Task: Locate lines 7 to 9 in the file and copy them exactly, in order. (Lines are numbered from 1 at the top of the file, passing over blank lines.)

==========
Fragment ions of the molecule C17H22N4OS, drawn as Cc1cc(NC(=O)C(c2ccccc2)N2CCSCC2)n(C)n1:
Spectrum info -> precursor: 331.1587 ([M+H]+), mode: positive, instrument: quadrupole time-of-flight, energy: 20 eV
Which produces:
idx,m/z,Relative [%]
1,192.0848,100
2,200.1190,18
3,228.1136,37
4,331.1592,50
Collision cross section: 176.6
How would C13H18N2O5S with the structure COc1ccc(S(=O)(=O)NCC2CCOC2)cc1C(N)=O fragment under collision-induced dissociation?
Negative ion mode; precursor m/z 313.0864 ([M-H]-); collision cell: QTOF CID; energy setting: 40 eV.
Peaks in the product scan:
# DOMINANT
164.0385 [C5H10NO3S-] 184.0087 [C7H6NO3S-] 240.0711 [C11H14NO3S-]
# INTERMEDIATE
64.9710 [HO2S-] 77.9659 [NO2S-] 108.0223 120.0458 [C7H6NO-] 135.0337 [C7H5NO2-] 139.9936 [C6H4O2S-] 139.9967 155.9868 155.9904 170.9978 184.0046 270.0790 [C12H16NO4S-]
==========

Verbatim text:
3,228.1136,37
4,331.1592,50
Collision cross section: 176.6